The Japanese attack on the U.S. naval base at Pearl Harbor in Hawaii, which catapulted the United States into World War II, killed more than 2,400 American sailors and civilians and wounded 1,000 more.
Japanese fighter planes also destroyed or damaged almost 20 naval ships during the attack.
But the U.S. sailors and civilians didn't standby without putting up a fight.
Here are seven Pearl Harbor heroes you’ve never heard about.
1. Phil Rasmussen, Who Raced into His Plane to Attack Japanese Zero Fighters
Lt. Phil Rasmussen was one of four American pilots able to get in the air and engage Japanese fighters during the attack on Pearl Harbor.
When the attack was launched, Rasmussen was still in his pajamas when he ran out to the flight line and jumped in a then-old Curtiss P-36A Hawk fighter plane -- the only U.S. planes the Japanese hadn't yet taken out.
Once in the air, Rasmussen shot down one Japanese Mitsubishi A6M2 Zero fighter plane and damaged another before he was targeted by two more.
The two Japanese fighters shot up his plane and took out his radio, hydraulic lines and rudder cables, but he was able to fly away and hide in the clouds before landing without brakes, a rudder or tailwheel.
Rasmussen received the Silver Star for his actions and retired from the Air Force in 1965.
2. Doris Miller, Who Fired a Machine Gun at Attacking Fighters
Cook Third Class Doris Miller was stationed on the USS West Virginia battleship when the Japanese attacked.
Awake at 6 a.m., Miller was collecting laundry when the attack was launched. He went to his battle station, which was an anti-aircraft battery magazine in the middle of the ship, only to find it had been taken out by a torpedo.
Miller then went to the deck, where he was assigned to carry away wounded sailors before he was ordered to the bridge to help the mortally wounded Mervyn Sharp Bennion (who later received the Medal of Honor).
After helping deliver ammunition to two .50 caliber Browning anti-aircraft machine gun crews, and without any weapons training, he manned one of the guns himself and fired until the ammunition was spent.
"It wasn't hard," Miller later said.
"I just pulled the trigger and she worked fine. I had watched the others with these guns. I guess I fired her for about 15 minutes. I think I got one of those Jap planes. They were diving pretty close to us."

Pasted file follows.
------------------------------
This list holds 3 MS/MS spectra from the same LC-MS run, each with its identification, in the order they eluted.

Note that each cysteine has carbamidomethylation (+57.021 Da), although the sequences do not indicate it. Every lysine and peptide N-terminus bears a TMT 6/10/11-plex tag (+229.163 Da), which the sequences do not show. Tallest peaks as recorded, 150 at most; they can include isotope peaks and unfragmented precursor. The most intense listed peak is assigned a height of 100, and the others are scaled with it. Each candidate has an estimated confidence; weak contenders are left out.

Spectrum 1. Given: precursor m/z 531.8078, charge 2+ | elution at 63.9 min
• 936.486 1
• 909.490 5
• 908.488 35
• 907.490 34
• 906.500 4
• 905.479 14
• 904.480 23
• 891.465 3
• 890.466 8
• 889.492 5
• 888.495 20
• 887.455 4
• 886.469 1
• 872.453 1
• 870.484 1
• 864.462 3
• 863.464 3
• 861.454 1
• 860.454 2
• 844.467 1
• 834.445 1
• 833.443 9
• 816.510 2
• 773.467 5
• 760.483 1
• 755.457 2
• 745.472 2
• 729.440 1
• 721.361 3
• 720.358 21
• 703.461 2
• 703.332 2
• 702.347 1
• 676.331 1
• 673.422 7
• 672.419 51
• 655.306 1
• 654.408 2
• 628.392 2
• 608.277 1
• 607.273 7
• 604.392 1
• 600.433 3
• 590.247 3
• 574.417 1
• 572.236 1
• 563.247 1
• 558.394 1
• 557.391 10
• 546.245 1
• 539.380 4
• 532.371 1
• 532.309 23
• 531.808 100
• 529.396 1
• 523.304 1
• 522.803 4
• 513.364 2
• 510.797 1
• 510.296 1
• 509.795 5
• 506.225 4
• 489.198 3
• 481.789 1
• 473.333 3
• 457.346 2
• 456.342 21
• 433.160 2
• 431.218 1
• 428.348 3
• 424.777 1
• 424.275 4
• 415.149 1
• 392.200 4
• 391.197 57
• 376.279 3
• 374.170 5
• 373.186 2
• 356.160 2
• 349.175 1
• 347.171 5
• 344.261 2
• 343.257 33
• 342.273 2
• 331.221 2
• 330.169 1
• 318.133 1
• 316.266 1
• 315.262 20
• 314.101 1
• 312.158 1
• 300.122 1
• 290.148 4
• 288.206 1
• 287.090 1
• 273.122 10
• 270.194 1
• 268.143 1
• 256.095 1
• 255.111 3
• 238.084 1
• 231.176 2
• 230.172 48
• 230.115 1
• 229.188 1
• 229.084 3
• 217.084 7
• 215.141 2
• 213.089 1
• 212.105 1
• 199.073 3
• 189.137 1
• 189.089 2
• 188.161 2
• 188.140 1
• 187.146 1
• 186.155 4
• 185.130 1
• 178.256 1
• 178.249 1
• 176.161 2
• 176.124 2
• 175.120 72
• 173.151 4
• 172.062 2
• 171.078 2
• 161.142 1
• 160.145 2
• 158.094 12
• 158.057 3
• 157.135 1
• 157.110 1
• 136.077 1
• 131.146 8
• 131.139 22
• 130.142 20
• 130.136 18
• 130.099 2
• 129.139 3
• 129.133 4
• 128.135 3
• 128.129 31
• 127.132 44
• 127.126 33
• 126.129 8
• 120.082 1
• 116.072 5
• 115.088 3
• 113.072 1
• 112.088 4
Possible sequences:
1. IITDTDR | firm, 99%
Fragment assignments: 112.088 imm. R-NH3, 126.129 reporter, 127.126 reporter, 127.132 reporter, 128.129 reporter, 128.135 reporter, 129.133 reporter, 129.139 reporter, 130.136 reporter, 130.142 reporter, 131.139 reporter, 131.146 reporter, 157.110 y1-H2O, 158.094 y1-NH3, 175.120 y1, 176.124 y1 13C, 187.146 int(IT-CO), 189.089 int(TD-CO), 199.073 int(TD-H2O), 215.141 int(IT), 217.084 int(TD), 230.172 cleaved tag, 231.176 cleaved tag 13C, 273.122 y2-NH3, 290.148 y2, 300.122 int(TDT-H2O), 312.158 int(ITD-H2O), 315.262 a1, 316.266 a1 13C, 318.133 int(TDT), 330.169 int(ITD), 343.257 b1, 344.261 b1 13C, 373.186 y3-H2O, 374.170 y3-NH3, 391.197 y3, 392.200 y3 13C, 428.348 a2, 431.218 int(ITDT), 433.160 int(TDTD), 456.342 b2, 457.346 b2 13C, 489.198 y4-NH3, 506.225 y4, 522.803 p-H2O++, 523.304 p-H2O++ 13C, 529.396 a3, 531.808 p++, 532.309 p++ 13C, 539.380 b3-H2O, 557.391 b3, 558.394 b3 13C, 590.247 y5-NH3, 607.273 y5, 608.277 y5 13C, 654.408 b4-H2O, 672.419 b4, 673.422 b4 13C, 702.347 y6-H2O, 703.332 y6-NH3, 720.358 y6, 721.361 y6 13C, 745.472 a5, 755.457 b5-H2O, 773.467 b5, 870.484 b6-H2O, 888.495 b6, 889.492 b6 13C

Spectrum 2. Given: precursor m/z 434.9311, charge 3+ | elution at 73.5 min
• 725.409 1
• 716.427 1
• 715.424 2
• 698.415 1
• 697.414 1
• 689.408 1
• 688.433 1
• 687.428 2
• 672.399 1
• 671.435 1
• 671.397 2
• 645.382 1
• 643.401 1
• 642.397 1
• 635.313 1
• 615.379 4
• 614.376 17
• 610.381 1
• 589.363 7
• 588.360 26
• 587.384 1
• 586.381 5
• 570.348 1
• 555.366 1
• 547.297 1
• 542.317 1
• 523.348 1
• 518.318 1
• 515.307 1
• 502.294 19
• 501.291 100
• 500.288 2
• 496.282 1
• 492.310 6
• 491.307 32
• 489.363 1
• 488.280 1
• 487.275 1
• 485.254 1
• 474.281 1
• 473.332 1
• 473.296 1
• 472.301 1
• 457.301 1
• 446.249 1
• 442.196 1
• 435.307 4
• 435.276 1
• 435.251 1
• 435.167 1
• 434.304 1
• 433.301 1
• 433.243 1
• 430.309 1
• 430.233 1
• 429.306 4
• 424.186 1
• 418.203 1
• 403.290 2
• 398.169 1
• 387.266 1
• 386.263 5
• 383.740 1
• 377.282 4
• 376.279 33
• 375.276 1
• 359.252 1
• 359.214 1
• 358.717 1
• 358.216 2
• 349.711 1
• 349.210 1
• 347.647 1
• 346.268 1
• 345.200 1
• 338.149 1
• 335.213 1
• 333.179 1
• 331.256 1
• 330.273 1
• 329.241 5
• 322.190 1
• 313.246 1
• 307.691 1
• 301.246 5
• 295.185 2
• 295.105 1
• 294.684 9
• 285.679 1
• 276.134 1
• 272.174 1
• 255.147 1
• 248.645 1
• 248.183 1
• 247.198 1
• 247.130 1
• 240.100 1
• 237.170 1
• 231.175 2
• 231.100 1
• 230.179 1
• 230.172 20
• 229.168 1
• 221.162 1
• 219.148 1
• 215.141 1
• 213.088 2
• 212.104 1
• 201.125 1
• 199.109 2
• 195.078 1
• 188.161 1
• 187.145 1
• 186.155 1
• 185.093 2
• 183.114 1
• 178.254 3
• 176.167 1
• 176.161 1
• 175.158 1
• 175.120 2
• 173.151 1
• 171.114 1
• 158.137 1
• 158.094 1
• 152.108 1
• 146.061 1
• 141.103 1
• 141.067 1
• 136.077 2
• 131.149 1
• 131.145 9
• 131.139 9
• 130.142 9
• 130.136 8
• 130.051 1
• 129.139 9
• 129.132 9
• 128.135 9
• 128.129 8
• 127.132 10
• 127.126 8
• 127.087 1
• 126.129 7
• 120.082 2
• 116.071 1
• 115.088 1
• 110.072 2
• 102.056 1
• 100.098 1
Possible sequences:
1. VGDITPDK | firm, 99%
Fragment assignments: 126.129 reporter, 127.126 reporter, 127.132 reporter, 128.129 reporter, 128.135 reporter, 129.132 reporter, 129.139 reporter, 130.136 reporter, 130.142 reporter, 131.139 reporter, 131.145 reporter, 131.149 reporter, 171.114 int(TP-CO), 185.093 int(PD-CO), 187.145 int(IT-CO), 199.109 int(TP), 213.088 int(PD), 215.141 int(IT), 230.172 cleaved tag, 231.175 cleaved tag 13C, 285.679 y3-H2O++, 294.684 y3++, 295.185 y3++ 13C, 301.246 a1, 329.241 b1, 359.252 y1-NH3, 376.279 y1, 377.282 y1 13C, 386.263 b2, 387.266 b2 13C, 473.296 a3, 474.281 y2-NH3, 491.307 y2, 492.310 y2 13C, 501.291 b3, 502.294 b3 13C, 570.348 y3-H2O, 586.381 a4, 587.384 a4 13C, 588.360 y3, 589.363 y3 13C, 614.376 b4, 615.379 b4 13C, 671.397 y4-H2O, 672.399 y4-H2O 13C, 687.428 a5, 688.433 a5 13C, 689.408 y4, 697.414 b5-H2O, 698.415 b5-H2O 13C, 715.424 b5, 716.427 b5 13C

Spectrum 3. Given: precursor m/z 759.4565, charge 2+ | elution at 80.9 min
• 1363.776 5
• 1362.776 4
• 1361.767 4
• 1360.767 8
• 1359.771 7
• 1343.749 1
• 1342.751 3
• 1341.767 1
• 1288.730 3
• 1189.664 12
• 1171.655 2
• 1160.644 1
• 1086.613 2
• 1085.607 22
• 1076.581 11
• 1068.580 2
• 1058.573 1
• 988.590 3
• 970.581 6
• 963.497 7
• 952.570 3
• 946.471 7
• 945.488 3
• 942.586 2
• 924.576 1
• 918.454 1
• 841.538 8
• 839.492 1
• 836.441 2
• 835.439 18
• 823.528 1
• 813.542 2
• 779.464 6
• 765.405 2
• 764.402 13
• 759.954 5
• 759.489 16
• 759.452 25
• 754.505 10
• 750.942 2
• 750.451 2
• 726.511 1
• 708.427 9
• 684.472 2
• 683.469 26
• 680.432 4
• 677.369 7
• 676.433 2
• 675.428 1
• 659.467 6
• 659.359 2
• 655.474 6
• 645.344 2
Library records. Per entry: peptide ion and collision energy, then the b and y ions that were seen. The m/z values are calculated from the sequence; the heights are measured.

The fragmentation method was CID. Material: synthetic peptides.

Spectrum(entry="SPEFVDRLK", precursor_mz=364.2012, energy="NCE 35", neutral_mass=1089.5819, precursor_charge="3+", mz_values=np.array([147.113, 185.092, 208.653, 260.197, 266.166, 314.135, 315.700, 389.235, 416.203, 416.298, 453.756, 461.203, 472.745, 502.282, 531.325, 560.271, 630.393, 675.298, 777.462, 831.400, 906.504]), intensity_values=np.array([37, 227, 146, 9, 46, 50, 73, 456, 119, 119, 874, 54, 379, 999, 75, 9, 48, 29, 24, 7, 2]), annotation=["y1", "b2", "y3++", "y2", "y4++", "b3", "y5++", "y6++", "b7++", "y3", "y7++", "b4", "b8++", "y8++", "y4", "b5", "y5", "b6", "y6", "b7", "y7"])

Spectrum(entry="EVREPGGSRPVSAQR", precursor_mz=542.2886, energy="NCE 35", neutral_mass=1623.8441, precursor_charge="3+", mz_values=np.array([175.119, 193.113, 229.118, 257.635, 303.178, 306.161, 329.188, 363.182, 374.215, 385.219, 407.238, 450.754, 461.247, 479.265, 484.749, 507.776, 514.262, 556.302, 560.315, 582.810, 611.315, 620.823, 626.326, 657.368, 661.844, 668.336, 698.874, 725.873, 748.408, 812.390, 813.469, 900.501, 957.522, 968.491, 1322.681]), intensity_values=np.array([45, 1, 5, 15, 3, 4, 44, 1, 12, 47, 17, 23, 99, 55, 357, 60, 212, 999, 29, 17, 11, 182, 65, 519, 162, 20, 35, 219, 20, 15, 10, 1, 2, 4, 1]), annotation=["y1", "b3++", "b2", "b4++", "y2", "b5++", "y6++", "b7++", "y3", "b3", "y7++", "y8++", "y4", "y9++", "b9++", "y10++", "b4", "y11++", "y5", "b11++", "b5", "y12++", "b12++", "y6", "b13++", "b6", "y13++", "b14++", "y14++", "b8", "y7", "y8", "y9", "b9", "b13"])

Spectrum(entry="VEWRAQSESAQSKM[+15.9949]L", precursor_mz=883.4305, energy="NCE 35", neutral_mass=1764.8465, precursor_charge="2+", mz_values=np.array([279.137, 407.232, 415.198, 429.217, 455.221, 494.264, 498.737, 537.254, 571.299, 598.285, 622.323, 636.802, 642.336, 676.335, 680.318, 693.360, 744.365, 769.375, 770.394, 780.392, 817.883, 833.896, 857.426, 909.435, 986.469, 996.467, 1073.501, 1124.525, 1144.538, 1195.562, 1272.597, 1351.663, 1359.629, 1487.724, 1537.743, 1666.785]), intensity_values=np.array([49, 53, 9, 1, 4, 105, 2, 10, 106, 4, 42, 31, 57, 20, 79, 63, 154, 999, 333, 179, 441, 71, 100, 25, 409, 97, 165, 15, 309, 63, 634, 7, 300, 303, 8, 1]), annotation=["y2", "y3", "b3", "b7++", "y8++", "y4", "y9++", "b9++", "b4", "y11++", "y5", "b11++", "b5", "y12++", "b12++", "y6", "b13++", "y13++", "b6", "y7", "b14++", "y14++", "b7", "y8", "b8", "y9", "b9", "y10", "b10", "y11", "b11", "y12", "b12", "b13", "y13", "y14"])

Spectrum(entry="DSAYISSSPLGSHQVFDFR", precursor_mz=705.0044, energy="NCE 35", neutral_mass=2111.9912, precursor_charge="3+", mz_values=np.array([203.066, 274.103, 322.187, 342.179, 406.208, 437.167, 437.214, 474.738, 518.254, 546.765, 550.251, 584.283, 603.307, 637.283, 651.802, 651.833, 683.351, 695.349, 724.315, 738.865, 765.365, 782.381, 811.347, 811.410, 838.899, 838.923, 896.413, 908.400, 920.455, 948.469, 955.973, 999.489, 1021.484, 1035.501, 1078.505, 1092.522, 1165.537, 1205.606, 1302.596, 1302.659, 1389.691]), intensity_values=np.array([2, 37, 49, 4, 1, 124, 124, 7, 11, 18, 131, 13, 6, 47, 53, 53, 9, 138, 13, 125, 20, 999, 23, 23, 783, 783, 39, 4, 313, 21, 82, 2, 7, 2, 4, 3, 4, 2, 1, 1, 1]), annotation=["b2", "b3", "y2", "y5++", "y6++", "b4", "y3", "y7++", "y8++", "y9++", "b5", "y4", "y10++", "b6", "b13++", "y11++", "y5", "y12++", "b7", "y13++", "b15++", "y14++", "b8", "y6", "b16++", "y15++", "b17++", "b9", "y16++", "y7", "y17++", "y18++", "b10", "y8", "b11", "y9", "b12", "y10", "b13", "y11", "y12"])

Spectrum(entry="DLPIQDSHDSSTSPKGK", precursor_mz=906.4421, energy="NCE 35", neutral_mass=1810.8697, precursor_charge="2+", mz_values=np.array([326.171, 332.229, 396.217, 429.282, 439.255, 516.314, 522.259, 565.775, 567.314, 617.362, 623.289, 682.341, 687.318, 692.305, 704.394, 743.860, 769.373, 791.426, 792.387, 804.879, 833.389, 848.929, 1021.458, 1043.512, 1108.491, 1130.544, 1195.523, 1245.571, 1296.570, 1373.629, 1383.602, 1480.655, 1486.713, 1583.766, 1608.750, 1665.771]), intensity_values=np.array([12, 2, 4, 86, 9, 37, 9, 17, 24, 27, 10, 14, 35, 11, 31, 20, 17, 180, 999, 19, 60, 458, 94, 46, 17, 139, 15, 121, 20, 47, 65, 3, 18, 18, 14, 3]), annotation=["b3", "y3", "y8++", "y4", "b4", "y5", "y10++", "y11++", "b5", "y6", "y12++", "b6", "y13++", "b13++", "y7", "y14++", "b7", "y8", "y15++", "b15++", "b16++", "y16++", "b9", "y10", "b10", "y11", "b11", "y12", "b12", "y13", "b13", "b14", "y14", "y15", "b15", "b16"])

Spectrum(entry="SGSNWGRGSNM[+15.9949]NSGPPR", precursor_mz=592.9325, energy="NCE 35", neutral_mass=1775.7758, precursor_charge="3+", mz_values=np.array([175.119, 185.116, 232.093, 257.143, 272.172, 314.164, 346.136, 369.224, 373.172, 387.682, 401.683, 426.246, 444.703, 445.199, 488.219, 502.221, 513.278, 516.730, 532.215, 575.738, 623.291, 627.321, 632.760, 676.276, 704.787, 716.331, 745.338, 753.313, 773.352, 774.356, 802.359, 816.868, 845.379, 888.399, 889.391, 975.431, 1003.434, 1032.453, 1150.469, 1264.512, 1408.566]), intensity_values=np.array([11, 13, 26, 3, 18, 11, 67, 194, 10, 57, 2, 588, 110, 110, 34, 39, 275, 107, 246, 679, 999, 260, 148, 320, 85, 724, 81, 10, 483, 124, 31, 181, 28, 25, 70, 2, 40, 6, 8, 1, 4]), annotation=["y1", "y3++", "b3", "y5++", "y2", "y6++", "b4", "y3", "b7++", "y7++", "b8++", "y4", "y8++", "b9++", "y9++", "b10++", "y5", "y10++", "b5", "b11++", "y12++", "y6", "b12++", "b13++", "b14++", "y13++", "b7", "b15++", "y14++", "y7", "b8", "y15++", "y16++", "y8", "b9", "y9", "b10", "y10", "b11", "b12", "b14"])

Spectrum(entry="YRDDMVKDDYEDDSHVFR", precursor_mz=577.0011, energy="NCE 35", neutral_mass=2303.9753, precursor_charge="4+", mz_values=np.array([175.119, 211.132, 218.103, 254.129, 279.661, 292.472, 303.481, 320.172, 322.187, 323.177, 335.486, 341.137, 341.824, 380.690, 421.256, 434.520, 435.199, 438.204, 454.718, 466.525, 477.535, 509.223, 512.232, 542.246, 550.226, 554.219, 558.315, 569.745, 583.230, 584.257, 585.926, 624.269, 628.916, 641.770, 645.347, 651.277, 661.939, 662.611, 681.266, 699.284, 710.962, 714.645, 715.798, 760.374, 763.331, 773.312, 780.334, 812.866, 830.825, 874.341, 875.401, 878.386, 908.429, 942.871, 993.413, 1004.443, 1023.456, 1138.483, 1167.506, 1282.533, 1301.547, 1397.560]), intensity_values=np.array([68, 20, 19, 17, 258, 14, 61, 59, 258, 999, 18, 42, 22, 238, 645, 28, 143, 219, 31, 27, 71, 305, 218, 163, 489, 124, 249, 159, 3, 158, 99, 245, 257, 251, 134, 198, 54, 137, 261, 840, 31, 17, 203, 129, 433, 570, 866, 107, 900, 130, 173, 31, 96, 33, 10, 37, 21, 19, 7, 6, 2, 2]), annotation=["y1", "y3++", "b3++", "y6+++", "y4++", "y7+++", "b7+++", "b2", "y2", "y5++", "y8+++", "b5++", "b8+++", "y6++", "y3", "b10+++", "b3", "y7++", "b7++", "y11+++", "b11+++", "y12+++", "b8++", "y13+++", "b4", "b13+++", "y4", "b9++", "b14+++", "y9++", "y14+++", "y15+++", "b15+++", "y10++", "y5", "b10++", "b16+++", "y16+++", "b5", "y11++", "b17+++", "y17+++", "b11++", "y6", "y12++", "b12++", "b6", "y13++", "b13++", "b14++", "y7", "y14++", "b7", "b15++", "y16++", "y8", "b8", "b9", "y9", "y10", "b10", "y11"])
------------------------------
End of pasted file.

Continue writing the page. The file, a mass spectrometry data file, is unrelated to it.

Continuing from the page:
He received the Navy Cross for his actions, the first given to an African American.
Miller was killed in 1943 while serving on the escort carrier USS Liscome Bay, which was sunk by a Japanese torpedo.
Source: US Navy
3. Annie G. Fox, Who Worked Ceaselessly to Care for the Wounded
First Lieutenant Annie G. Fox was the head nurse at the hospital at Hickam Field, which was Hawaii's main army airfield and bomber base, when the attack on Pearl Harbor was launched.
Fox "administered anesthesia to patients during the heaviest part of the bombardment, assisted in dressing the wounded, taught civilian volunteer nurses to make dressings, and worked ceaselessly with coolness and efficiency, and her fine example of calmness, courage and leadership was of great benefit to the morale of all with whom she came in contact," according to her Purple Heart medal citation.
Fox was the first U.S. service woman to receive the Purple Heart, which she received for her actions during the attack.
At the time, the U.S. military awarded Purple Hearts for "singularly meritorious act of extraordinary fidelity or essential service." When the requirement of being wounded was added, her Purple Heart was replaced with the Bronze Star, since she had not been wounded.
Fox was promoted to the rank of major before retiring from the service in 1945.
4. George Walters, a Crane Operator Who Warned Sailors of the Incoming Attack
George Walters was a civilian who operated a huge crane next to the USS Pennsylvania battleship at Pearl Harbor.
He was 50 feet up in the crane when the attack was launched. He was one of the first Americans to see the Japanese planes coming, and alerted the sailors aboard the Pennsylvania.
Walters then repeatedly swung the crane back and forth to shield the ship from Japanese fighter planes as U.S. sailors aboard the Pennsylvania attempted to return fire.